Flashcards in Pulmonary HTN Deck (60):
What drug is known to cause hemorrhagic cystitis?
How is hemorrhagic cystitis prevented with cyclophosphamide?
When does pulmonary VENOUS HTN occur?
CHF. When the LV fails, stroke volume drops and extra volume and pressure leak back to the pulmonary veins from the left heart
What is PAP in PAH?
25+ mm Hg at rest (30+ in exercise)
What PCWP (right heart cath required) and LVEDP (left heart catheterization required) is seen in PAH?
less than 15 mm Hg IN BOTH (because there is no pulmonary venous HTN)
Rules out LV dysfunction
What is LVEDP is more than 15 mm Hg?
suggests LV failure because of original pulmonary venous HTN
What causes primary PAH (iPAH)?
Unknown (absence of a demonstrable cause)
What things can cause PAH (these cause 2ndary PAH)?
-parenchymal lung disease
-chronic thromboembolic disease
-LV valve disease
-any condition that promotes hypoxic vasoconstriction
There are five groups of PAH. What are groups 1-3?
1- PAH (iPAH, PortoPulm, Heritable, BMPR2, CT tissue)
2- PAH due to heart disease
3- PAH due to lung disease
What are groups 4-5?
4-CTEPH: Chr Thromboembolic Pulm HTN
5- PAH due to multifactorial etiology
When are plexiform lesions seen?
mostly in iPAH and familial PAH
What vascular factors are upregulated in PAH?
-VEGF (overexpressed in plexiform lesions)
What exogenous mediators promote vasoconstriction of the pulmonary artery?
What vascular factors are downregulated in PAH?
Which collagen vascular disease is most often associated with PAH?
What are some other pathologies associated with PAH?
can get Raynaud's phenomenon
What percentage of patients with portal HTN show PAH?
Why would PAH been seen in hemoglobinopathies like SCD?
Free iron is released and iron scavenges NO and neutralizes it
MOI of Familial PAH
AD (incomplete penetrance)
What gene is messed up in familial PAH?
PPH1 on chromosome 2
What does defective PPH1 result in?
defective function of the bone morphogenetic protein receptors type II (BMPR2)
What do carriers of PPH1 show?
abnormal pulmonary vascular response to exercise
What are the effects of NO?
vasodilation and inhibition of smooth muscle growth (nearly absent in PAH)
Where is serotonin stored?
What does serotonin promote?
pulmonary vasoconstriction and proliferation of smooth muscle cells
T or F. Plasma serotonin concentrations are higher than normal in PAH
How is Ca2+ mediated constriction different in PAH?
voltage-gated K+ channels that normally control the release of calcium are defective and you see an INCREASE in intracellular calcium and thus more contraction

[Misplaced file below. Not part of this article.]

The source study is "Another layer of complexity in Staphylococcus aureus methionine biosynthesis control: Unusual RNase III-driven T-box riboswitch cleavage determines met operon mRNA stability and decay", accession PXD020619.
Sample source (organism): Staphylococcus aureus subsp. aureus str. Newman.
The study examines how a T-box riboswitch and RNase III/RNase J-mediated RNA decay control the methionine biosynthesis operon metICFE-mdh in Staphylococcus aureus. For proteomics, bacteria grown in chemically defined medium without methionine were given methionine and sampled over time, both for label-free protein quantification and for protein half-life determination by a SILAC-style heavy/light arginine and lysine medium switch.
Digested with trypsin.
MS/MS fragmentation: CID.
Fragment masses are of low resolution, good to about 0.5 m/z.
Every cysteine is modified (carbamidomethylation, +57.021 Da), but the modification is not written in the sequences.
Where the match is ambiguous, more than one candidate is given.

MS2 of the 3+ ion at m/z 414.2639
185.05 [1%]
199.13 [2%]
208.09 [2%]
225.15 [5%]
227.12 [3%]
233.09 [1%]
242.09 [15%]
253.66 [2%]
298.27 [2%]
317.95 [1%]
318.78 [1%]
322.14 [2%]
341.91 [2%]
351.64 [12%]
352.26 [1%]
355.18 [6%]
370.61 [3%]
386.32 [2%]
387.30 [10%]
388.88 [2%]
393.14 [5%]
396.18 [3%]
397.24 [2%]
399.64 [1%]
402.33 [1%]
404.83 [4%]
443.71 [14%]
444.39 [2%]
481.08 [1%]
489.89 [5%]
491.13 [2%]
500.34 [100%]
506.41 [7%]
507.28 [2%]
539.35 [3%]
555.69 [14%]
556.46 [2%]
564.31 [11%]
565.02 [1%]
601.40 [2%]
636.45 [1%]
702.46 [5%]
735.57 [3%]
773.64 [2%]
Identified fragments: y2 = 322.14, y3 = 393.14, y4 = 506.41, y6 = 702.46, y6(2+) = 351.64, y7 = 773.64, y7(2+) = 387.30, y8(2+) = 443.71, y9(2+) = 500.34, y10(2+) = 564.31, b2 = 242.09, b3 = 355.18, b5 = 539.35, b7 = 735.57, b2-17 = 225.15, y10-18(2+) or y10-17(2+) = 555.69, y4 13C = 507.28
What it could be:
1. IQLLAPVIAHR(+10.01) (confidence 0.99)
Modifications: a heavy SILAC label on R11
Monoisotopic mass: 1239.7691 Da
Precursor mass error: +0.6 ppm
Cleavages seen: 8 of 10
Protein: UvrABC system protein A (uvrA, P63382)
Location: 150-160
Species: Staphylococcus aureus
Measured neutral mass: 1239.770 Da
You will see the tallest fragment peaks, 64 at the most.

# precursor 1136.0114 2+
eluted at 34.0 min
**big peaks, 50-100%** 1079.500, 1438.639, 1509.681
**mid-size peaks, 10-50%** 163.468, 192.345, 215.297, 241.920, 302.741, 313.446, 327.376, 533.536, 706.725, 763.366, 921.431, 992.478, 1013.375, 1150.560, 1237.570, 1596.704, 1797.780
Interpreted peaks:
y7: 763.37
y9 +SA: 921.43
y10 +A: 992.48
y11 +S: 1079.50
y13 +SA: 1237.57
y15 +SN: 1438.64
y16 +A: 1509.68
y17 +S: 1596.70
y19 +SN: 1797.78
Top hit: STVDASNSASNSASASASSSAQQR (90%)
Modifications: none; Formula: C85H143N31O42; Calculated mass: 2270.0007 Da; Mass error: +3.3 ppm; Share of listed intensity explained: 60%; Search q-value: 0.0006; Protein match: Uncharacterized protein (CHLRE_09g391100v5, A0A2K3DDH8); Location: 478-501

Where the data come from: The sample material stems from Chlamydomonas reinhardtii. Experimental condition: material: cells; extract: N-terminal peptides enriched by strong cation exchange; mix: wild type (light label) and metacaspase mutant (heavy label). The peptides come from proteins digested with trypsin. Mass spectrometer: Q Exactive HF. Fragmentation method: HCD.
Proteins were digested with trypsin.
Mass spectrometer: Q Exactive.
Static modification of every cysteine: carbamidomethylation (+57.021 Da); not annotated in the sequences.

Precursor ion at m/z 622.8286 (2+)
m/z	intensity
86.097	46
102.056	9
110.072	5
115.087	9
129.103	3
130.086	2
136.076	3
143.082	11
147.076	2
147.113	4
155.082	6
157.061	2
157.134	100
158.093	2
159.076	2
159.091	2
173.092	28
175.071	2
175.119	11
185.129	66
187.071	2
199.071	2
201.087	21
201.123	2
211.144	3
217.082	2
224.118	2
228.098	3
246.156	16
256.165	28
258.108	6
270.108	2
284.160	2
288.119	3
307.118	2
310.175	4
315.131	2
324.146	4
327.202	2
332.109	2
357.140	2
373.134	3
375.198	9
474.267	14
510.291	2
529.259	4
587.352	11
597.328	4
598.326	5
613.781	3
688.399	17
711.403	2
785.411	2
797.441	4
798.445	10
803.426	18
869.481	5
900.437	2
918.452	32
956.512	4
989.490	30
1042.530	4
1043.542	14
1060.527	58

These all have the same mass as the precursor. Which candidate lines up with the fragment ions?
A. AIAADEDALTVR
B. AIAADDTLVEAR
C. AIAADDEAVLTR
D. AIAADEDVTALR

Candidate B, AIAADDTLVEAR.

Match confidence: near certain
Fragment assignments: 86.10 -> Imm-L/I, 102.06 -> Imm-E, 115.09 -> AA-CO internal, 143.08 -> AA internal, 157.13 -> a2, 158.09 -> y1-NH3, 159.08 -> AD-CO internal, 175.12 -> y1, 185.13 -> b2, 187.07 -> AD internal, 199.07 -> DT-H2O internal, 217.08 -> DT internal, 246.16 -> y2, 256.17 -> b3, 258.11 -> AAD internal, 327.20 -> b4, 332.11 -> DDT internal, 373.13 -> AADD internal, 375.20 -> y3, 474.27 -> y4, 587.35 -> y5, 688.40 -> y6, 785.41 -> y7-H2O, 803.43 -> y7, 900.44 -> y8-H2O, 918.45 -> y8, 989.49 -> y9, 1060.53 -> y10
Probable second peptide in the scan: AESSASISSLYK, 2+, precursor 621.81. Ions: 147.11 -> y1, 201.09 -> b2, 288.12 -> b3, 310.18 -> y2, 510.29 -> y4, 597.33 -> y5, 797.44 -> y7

Mean age of PAH diagnosis
How does PAH present?
-exertional dyspnea, chest pain and syncope
-edema eventually due to RV failure
Signs of PAH?
-OUTWARD (not down and out) shift of the apical impulse
-widely split S2
When is a helical CT with contrast indicated?
to rule out pulmonary embolism
When are High resolution CT scan indicated?
to rule out interstitial disease
What is the best initial test for PAH?
Echocardiography (good screen)
In a RHC (right heart catheterization) report, the parameter that distinguishes PAH from PVH is what?
T or F. Vasoreactive patients have a relatively better prognosis compared to those with vasoreactivity
T. This confirms that CCBs are safe (the majority of patients are not vasoreactive)
During RHC, what is the best agent for vaso-reactivity testing?
NO (inhaled and see immediate acting and short duration)
Inhaled while the catheter is in place
What is a positive vasoreaction defined as?
20+% reduction in PAP and PVR with increased or unchanged cardiac output and minimally reduced or unchanged systemic blood pressure and SVR
Quantified requirements for a positive vasoreactive test
10+ mm Hg drop in MPAP
and MPAP should drop to less than 40mm Hg
What would an ECG show to indicate PAH?
shows evidence of RH enlargement, tricuspid insufficiency, and paradoxical motion of the IVS
How is tricuspid insufficiency calculated?
4V (velocity) ^2 + RA pressure
What are two diseases where PaO2 will decrease with walking/exercise early on?
What patients are prime for sleep studies?
those with BMI 35+ and look at risk for sleep apnea
How to confirm PCWP is not high?
RH catheterization (this is the confirmatory test for PAH)
What are the typical PFT findings in PAH?
Normal FEV1, FVC, TLC and REDUCED DLCO
aka 'pulmonary vascular disease pattern'
Which agent should be selected for a patient with PAH, who is SOB at rest (WHO class IV)?
Ipoprostenol (only available IV)
What pattern on an EKG is typical of PAH?
What is a PGI2 receptor agonist?
Selexipag (brand new)
What is a drug used to increase cGMP?
Adjuvant therapy for PAH?
oxygen (get hypoxemia at rest sometimes) and
anticoagulation in Group I patients (PPH)
Why are patients with PPH at an increased risk of intrapulmonary thrombosis or VTE?
sluggish pulmonary blood blood, dilated right heart chambers, venous stasis, and commonly sedentary lifestyles
What is the current anticoagulant drug of choice for PAH?
Warfarin (Goal: INR of 2)
How is the prognosis of PAH?
Variable depending on the severity of hemodynamic derangement an the response to vasodilator therapy
mean survival: 3 yrs
Which groups of PAH tend to live longer?
I and II
What are some ECG findings associated with poor outcome in PAH?
-large right atrium
-presence of pericardial effusion
-large degree of septal shift during diastole
Patients with PAH are at risk for both ____ and ____.
progressive right heart failure and sudden cardiac death.
CPR after CV collapse in PAH pts is generally unsuccessful
Is edema seen in PAH?
Yes (diuretics help) and JVD is seen
When to suspect PAH?
Suspect PAH in patients with insidious onset, gradually progressive shortness of breath without wheezing
What should be done if lung function continues to deteriorate in PAH?
refer for lung transplant
Best drugs for PAH?
Epoprostenol and Bosentan